Leading Article: The case for gravitas in the graveyard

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IN LAPIDARY inscriptions a man is not upon oath, said Dr Johnson. But to the vicar of Holy Trinity church at Freckleton, Lancashire, titular veracity is all. Invoking The Churchyards Handbook, he is in dispute with those parishioners who wish the headstones of their relatives to be inscribed with heart-warming terms 'Dad', 'Grandpa' and the like.

The vicar deems the deceased to be worthy of their worldly titles and dignities, not familiarities. The bereaved think he is unfeeling. People concerned for the decline of the English churchyard, with its endearing mixture of the solemn and the eccentric, will await with interest today's decision of a consistory court upon the argument.

The vicar may be going to extremes, but there is a decent argument for the preservation of a certain gravitas in the graveyard. Ask the exasperated descendants of the fin de siecle bankers and brokers whose graffiti-daubed tombs abut the final resting place of Jim Morrison in the Parisian cemetery of Pere Lachaise. Or think of the dead from these isles who rest in Mediterranean cemeteries, amid effusions of pink marble adorned with alarmingly lifelike photographs of the deceased and lines of sentimental poetry. Such thoughts warn us against what Sheridan called 'a derangement of epitaphs'.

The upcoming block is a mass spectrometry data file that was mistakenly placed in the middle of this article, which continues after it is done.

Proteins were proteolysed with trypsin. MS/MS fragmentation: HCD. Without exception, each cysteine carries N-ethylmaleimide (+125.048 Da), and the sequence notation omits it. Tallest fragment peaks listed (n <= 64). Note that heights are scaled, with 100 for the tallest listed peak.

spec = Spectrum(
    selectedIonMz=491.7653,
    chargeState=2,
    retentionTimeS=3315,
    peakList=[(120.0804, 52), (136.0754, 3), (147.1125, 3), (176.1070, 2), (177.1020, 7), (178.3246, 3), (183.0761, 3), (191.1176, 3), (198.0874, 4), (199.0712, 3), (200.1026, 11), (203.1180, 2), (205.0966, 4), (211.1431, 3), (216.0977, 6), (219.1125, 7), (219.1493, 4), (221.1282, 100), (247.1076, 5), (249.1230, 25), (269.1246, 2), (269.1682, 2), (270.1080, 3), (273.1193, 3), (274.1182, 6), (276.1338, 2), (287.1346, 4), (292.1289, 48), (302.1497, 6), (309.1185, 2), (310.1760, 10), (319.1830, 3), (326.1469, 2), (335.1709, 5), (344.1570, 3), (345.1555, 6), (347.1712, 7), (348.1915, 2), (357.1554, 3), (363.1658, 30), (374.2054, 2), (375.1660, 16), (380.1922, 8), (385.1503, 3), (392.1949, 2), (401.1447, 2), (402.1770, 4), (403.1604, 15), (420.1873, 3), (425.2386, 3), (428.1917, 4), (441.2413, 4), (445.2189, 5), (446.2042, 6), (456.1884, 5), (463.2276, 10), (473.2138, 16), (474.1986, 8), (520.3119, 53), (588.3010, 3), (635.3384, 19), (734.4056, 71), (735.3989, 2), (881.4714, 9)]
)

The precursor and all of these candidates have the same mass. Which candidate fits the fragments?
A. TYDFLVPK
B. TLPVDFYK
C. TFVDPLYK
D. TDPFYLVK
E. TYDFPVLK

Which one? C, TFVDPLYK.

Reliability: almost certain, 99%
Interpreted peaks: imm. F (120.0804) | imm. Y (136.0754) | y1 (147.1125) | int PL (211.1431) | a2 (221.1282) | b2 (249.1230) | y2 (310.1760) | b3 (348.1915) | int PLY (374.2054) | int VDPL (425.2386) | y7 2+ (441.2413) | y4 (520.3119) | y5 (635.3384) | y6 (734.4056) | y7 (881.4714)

There is, of course, an honourable tradition that a man can choose his own funerary lines. Keats demanded on his deathbed that his headstone should record that 'Here lies one whose name was writ in water', while the learned Thomas Fuller composed his own, succinctly: 'Fuller's Earth.'

While there is no need to follow the example of Wahhabi Islam, whose followers, even the kings of Saudi Arabia, are interred beneath an unmarked cairn of desert stones, the court might reasonably find that the grave should remain a fine, private and solemn place.